His utterance was difficult, for his heart was too full to admit of his speaking freely, and it required a great effort to prevent his own feelings from bursting forth.
“But your horse must be tired,” said the Duke, feeling somewhat ashamed of the part he was acting.
“Not too tired, my lord,” replied Wilton, “to bear his master from a house where he is unwillingly received. Were it necessary, my lord, I would walk, rather than force your grace to make any change in your domestic arrangements. You will permit me to tell the porter to call round my groom;” and going out for a moment, he bade the porter in a loud clear voice order his horses to be saddled again, and his groom to come round. He then returned to the chamber where the Duke remained, and both continued silent and embarrassed. It was some time, indeed, before Wilton’s orders could be obeyed, for his valise had been carried up to his usual apartments. At length, however, the horse was announced, and Wilton went towards the door,—
“I now take my leave of you, my lord,” he said, “and in doing so, shall endeavour to bear with me all the bright memories of much kindness experienced at your hands, and forgetfulness of one night’s unkindness, which I trust and believe I have deserved even less than I did your former goodness towards me. For yourself I shall ever retain feelings of the deepest regard and esteem; for your daughter, undying love and attachment.”
The Duke was somewhat moved, and very much embarrassed; and whether from habit, embarrassment, or real feelings of regard, he held out his hand to Wilton as they parted. Wilton took it, and pressed it in his own. A single bright drop rose in his eye, and feeling that if he remained another moment his self-command would give way, he left the Duke, and sprang upon his horse’s back.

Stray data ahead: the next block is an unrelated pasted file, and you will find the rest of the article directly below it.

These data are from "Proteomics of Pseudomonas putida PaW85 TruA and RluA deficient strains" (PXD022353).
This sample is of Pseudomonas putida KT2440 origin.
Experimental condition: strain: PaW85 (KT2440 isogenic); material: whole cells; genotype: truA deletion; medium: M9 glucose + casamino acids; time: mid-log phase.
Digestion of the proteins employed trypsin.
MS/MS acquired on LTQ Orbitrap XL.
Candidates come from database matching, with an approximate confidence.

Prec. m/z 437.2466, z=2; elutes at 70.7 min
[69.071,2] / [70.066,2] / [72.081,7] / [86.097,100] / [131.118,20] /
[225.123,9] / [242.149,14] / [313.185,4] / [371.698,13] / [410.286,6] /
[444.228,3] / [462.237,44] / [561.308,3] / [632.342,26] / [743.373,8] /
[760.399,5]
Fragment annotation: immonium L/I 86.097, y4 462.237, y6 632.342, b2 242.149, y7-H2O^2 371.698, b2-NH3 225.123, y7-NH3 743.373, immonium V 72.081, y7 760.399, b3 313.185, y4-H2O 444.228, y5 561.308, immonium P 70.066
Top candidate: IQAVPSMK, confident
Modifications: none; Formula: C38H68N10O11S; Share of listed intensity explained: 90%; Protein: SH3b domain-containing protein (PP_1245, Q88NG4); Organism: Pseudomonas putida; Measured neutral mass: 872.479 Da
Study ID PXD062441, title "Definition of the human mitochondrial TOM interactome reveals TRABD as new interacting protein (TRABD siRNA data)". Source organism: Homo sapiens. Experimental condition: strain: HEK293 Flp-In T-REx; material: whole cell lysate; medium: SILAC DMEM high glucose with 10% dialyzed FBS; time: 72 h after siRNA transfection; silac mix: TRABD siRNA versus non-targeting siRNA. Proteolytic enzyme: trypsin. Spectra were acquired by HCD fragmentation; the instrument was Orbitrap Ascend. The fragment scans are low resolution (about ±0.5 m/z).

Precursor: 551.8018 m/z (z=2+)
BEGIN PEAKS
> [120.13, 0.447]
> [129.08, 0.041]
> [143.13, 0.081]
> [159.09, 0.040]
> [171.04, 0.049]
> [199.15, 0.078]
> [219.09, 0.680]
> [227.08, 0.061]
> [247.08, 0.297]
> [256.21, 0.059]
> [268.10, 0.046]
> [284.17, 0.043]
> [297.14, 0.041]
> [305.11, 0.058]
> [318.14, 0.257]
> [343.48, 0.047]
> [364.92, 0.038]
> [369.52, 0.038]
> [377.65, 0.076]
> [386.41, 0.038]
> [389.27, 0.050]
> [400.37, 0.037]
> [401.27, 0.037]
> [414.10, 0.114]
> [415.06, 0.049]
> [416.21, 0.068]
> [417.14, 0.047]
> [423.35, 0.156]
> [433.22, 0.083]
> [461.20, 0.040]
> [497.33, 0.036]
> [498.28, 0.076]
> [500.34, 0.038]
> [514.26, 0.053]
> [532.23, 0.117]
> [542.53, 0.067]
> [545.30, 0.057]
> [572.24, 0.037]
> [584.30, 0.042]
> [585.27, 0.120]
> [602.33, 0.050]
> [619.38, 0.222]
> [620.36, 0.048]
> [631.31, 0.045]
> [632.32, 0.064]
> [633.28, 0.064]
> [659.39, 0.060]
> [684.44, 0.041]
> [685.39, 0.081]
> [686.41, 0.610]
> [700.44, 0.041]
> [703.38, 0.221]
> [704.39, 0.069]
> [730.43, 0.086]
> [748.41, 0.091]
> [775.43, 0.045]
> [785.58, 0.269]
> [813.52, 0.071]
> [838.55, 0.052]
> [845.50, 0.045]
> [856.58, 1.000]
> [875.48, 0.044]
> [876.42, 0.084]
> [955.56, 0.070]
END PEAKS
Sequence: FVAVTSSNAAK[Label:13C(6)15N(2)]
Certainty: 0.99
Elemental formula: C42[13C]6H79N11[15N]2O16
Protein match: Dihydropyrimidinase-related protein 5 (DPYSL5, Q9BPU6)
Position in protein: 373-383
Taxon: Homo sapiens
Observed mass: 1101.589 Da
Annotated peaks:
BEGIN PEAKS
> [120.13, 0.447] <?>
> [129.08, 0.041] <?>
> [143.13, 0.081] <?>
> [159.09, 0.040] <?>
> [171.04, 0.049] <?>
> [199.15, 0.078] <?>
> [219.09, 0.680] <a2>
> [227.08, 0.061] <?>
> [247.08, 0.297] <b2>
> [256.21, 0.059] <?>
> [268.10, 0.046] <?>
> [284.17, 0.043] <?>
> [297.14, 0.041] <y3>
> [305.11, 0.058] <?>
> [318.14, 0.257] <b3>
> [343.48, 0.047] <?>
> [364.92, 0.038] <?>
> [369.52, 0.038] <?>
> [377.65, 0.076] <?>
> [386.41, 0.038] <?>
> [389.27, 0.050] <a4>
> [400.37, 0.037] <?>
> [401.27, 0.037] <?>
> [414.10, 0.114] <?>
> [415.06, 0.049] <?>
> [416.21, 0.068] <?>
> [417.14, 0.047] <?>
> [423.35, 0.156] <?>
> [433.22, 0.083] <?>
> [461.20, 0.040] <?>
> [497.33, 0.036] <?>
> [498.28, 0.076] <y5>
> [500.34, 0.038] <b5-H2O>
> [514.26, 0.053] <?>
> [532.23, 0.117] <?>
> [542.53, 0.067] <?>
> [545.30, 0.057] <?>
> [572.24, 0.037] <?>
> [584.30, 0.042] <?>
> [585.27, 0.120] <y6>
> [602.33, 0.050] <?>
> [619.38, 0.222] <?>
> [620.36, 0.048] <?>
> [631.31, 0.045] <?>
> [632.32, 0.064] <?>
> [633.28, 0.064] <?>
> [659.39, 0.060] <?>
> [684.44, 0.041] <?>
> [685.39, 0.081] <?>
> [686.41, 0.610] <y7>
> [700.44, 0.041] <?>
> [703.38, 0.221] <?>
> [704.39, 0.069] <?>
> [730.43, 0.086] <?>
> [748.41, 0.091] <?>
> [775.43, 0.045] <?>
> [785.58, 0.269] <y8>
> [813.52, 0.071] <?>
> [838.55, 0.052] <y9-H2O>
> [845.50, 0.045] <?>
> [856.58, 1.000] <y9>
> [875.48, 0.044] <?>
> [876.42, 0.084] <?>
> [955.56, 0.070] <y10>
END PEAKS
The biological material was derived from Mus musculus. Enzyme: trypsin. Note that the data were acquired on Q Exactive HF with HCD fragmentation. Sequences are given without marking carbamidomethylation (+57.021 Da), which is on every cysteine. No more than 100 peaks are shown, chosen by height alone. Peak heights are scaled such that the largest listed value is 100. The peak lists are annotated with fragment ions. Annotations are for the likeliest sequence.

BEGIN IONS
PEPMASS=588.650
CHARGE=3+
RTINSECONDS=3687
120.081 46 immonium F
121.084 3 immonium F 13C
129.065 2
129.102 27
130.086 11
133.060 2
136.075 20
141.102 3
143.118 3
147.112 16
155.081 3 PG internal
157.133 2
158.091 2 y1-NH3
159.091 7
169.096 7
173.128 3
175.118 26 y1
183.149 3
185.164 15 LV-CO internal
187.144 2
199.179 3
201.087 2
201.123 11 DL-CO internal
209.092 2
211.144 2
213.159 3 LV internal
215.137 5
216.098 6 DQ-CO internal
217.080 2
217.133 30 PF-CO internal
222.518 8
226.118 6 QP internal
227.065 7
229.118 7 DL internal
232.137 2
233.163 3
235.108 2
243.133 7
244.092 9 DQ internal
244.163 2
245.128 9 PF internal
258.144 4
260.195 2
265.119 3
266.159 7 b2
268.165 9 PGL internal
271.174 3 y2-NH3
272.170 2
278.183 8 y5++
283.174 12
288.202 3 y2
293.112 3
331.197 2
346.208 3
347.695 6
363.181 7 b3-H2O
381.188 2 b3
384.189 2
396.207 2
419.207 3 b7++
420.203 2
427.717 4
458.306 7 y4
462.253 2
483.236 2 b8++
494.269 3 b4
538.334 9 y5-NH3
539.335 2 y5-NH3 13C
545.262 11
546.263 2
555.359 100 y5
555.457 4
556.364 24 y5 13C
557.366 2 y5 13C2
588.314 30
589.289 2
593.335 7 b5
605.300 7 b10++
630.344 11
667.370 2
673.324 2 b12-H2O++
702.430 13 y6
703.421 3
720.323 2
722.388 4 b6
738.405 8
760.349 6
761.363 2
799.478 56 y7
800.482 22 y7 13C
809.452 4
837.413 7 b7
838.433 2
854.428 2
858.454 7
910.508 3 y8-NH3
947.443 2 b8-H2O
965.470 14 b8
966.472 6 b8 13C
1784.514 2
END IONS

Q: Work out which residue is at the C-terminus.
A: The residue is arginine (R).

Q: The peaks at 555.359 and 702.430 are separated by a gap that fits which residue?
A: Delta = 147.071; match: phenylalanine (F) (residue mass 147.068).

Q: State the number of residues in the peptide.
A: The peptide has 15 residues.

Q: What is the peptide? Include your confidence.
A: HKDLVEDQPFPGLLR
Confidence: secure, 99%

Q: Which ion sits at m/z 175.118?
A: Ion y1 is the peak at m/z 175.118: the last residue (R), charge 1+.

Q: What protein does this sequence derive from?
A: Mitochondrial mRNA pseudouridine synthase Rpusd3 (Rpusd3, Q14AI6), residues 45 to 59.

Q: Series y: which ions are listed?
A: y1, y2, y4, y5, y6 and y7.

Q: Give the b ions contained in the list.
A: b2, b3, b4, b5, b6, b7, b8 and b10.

Two or three of the old servants were in the hall as he passed, witnessing, with evident marks of consternation and grief, his sudden departure from Somersbury. The Duke’s head groom kept his stirrup, and to his surprise he saw the old butler himself holding the rein.
As Wilton thanked him and took it, however, the man slipped a note into his hand, saying in a low voice, “From my young lady.” Wilton clasped his fingers tight upon it, and with one consolation, at least, rode away from the house where he had known so much happiness.
The light was fading away as Wilton took his path through the thick trees of the park up towards the lodge at the gates; but at the first opening where the last rays of the evening streamed through, he opened Laura’s note, and found light enough to read it, though perhaps no other eyes than those of love could have accomplished half so much; and oh, what a joy and what a satisfaction it was to him when he did read it! though he found afterwards, that note had been written while the eyes were dropping fast with tears.